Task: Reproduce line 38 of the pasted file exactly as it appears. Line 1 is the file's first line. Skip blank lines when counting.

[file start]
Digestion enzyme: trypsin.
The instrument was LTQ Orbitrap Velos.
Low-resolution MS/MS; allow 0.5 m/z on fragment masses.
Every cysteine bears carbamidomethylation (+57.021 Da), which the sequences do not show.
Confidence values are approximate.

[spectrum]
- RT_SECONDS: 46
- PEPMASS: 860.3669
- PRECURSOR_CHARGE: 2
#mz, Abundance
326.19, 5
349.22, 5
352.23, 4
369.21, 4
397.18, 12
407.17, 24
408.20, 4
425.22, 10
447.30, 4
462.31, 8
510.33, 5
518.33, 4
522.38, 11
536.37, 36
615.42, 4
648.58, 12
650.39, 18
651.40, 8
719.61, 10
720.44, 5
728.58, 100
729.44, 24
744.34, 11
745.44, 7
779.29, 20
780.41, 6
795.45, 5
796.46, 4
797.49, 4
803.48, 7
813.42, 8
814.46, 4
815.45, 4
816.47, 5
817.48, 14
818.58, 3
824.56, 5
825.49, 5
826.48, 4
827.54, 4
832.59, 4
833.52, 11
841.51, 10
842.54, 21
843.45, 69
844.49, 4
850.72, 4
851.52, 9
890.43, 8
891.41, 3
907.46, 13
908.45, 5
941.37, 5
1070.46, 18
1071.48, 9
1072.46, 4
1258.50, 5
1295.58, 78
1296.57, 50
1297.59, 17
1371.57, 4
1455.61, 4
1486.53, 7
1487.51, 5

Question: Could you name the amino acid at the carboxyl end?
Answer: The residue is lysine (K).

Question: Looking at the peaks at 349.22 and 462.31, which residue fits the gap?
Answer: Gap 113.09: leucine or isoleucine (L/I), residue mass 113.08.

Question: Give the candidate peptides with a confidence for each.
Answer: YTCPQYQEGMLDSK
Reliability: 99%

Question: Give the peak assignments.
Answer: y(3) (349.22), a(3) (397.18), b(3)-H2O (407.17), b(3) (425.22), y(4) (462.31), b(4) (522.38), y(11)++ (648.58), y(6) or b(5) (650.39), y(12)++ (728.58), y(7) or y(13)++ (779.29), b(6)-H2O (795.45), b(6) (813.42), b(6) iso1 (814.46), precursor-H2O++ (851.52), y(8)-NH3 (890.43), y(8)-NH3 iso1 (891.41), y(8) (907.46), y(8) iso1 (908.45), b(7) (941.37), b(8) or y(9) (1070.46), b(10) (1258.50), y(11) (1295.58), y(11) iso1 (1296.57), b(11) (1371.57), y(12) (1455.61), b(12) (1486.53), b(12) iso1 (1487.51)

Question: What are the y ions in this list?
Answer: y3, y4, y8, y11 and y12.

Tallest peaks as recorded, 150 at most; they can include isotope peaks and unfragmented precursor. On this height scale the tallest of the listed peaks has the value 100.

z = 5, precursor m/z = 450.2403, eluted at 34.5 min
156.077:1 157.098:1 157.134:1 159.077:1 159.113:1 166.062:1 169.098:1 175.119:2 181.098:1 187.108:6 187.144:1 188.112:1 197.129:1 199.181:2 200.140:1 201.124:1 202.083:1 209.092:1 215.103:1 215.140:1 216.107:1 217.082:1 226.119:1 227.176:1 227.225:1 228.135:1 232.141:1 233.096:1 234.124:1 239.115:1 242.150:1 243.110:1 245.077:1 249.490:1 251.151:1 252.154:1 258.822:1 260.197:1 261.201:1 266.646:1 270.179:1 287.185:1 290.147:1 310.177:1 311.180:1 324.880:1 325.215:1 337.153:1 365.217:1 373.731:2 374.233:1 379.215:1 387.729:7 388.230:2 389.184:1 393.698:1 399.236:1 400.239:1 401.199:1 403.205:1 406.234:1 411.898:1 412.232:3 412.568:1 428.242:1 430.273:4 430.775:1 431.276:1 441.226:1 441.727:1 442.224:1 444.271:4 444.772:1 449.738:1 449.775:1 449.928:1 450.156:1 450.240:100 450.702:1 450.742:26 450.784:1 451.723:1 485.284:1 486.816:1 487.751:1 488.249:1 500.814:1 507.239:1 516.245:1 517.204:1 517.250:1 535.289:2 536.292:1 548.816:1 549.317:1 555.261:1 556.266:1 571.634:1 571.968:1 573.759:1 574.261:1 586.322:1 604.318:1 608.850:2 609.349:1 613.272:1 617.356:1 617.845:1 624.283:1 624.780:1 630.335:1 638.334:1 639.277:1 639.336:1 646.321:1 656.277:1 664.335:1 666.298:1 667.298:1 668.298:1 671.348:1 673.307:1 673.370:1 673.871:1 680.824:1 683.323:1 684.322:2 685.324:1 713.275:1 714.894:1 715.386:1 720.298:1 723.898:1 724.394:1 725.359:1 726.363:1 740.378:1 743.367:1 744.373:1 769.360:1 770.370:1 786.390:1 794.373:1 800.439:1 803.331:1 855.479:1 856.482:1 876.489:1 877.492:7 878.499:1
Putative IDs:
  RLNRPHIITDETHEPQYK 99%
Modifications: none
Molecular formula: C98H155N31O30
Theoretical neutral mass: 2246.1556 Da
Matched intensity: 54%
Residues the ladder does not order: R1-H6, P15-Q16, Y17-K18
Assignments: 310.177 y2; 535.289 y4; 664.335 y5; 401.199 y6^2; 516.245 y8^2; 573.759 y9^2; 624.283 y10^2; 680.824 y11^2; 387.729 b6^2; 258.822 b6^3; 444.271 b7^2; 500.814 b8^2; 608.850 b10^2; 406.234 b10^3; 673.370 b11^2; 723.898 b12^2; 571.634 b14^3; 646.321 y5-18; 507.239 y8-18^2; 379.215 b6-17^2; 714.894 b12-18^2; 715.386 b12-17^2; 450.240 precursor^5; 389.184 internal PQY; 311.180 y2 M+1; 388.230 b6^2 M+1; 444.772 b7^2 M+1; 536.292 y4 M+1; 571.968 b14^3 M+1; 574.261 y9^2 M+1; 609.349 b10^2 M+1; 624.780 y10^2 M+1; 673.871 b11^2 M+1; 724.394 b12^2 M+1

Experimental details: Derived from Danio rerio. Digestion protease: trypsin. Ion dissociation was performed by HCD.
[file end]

796.46, 4